Hardware: Shaker, Jigger
Ice: Ice cubes
Glassware: Cocktail glass or coupe
Spirits: Smith & Cross pot-still rum
Mixers & Liqueurs: Green Chartreuse, Maraschino liqueur (recommended: Luxardo)
Juices, Accents, & Garnishes: Lime juice

HOW TO

Chill a cocktail glass or coupe in the freezer at least ten minutes.

In a shaker about a third-full with ice cubes, add:
3/4 oz Smith & Cross pot-still rum
3/4 oz green Chartreuse
3/4 
oz maraschino liqueur
3/4 oz lime juice 

Shake well to blend and chill, then strain into the chilled glass.

THE FINAL WARD

Death & Co., New York, 2007

THE KIT

Hardware: Shaker, Jigger
Ice: Ice cubes
Glassware: Cocktail glass or coupe
Spirits: Rye whiskey (recommended: Rittenhouse)
Mixers & Liqueurs: Green Chartreuse, Maraschino liqueur (recommended: Luxardo)
Juices, Accents, & Garnishes: Lemon juice

HOW TO

Chill a cocktail glass or coupe in the freezer at least ten minutes.

In a shaker about a third-full with ice cubes, add:
3/4 oz rye whiskey
3/4 oz green Chartreuse
3/4 
oz maraschino liqueur
3/4 oz lemon juice 

Shake well to blend and chill, then strain into the chilled glass.

Trader Vic’s, 1950s

The persistant rivalry between California tiki chains Don the Beachcomber and Trader Vic’s often resulted in confusion for the customer. Both had a Mai Tai on their menu, both claimed to have invented it – and their versions were very different flavor-wise. On top of that, their Mai Tai recipes changed as the years went by, often resulting in a less-interesting drink.

A similar case with the Navy Grog – competing recipes, confusing origins, lessening quality over time. And it bears almost no relation to the “grog” consumed by British sailors, a mix of rum and water. Frank Sinatra considered the Navy Grog his favorite drink at the Palm Springs Don the Beachcomber back in the day – but this is the version the rival Trader Vic’s was serving in the ’50s. I’ve tasted both and this one’s the champ. Knockout champ, if you’re not careful!

There’s an unusual-sounding ingredient here – “Pimento Dram.” No, that’s not the red blobby things from inside an olive. Down in the West Indies, they call the Allspice tree “Pimento.” This traditional Carribean liqueur is simply allspice-infused demerara rum mixed with a brown sugar syrup. Easy and fun to make at home, so long as you can stand waiting a few weeks for it to come together.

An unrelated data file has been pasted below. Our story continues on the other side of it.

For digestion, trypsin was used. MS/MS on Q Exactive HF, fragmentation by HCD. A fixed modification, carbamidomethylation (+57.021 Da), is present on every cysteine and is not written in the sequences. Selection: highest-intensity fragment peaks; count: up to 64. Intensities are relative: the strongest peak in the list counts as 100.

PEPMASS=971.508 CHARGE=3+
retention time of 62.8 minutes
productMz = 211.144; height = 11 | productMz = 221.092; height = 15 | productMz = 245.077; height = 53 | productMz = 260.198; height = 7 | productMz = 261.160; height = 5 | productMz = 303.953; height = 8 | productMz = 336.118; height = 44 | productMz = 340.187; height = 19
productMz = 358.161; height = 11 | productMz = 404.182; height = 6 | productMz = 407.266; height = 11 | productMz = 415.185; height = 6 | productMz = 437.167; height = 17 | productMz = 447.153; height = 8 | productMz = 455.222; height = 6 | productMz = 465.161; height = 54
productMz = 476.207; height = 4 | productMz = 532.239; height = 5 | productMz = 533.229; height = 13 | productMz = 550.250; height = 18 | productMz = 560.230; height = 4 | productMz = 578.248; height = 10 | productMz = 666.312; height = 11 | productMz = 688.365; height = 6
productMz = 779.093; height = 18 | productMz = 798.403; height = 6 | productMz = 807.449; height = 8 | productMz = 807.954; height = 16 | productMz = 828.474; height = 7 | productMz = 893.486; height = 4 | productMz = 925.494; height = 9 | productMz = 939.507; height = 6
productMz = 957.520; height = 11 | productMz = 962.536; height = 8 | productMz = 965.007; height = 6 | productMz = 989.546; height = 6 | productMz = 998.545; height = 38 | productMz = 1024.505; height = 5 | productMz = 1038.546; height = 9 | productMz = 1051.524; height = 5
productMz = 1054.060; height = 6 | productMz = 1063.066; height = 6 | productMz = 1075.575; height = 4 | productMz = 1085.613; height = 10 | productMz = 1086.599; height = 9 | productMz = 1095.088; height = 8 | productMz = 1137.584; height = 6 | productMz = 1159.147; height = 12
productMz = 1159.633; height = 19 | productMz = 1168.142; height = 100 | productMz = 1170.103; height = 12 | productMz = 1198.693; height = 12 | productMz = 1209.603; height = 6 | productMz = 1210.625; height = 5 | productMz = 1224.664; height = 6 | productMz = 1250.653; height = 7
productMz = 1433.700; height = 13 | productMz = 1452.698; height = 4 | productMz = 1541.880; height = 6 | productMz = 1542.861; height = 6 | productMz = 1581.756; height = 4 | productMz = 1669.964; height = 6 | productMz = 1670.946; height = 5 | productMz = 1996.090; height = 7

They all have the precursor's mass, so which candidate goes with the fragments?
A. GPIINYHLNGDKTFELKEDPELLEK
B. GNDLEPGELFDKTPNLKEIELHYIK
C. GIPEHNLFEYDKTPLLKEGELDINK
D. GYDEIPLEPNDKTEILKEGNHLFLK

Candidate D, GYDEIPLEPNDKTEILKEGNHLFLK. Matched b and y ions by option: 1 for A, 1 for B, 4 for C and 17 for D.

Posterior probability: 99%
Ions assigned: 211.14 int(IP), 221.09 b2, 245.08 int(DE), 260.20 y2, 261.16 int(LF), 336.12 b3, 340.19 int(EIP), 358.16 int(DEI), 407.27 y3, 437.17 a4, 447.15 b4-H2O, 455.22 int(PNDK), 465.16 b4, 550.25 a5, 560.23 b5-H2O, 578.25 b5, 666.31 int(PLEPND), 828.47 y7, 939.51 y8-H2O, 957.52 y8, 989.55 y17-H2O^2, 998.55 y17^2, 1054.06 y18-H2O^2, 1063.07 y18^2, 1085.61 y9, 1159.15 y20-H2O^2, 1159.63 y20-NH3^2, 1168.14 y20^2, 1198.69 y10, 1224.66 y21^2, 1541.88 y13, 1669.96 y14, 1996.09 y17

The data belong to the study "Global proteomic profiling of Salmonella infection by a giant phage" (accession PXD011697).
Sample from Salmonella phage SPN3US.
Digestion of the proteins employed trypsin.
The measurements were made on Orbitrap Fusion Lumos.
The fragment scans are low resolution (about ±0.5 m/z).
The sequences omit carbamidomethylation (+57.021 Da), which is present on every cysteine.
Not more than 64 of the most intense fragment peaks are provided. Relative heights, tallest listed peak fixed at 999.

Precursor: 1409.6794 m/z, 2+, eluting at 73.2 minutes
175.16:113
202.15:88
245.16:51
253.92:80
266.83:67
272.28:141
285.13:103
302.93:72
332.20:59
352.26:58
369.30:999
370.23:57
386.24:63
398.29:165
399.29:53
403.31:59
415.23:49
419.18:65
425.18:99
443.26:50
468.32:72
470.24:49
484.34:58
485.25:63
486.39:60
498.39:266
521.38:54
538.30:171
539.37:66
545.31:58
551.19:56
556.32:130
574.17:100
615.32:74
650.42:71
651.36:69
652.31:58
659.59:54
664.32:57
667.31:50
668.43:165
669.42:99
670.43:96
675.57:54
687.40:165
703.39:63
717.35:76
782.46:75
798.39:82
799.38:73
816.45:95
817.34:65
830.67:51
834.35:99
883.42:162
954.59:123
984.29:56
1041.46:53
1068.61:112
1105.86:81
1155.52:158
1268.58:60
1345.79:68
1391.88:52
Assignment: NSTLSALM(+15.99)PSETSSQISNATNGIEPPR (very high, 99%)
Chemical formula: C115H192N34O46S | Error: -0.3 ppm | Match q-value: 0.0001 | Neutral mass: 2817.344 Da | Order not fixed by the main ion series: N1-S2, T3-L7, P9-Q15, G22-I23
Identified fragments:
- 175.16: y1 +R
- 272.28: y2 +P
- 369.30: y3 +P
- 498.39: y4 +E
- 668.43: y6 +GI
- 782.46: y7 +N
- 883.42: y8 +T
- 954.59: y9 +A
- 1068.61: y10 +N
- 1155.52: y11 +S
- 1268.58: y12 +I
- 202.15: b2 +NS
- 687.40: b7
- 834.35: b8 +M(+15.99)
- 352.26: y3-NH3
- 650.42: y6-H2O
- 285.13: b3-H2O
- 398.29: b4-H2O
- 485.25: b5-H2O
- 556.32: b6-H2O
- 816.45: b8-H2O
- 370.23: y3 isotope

THE KIT

Hardware: Shaker, jigger
Ice: Ice cubes, crushed ice
Glassware: Double rocks glass
Spirits: Light rum (recommended: Havana Club 3, Caña Brava, Cruzan), Gold rum (recommended: Appleton, Mount Gay), 151 demerara rum (recommended: Lemon Hart)
Mixers & Liqueurs: Pimento Dram (recommended: St Elizabeth Allspice Dram or make your own  – recipe below)
Juices, Accents, & Garnishes: Lime juice, Grapefruit juice (white, if you can get it), Lime twist, Grapefruit twist

HOW TO

In a shaker about half-full with ice cubes, add:
1 oz light rum
1 oz gold rum
1 oz 151 demerara rum
3/4 oz lime juice
3/4 oz pimento dram
1/2 oz grapefruit juice

Shake well to blend and chill, then strain into a double rocks glass filled with crushed ice (an ice cone with a straw running through it was the style at Trader Vic’s, but can be impractical for home use).

Garnish with a lime twist and grapefruit twist.

 

PIMENTO DRAM

Step One
Light toast 1/4 cup whole dried allspice berries, then crush to break up, but not pulverize. In an airtight container, combine the crushed toasted allspice berries with 1 1/8 cups 151 demerara rum (Lemon Hart). Let steep 10 days in a cool, dark place.

Step Two
After 10 days, strain the infused rum through cheesecloth, then a coffee filter, to remove allspice. In a saucepan over medium-low heat, combine 1 1/2 cups water with 2 1/2 cups brown sugar. Stir to blend until sugar is completely dissolved. Let brown sugar syrup cool, then add the infused rum. Funnel into an airtight glass bottle or jar and let sit 30 days in the refrigerator. This will level out the heat of the allspice. Keep refrigerated.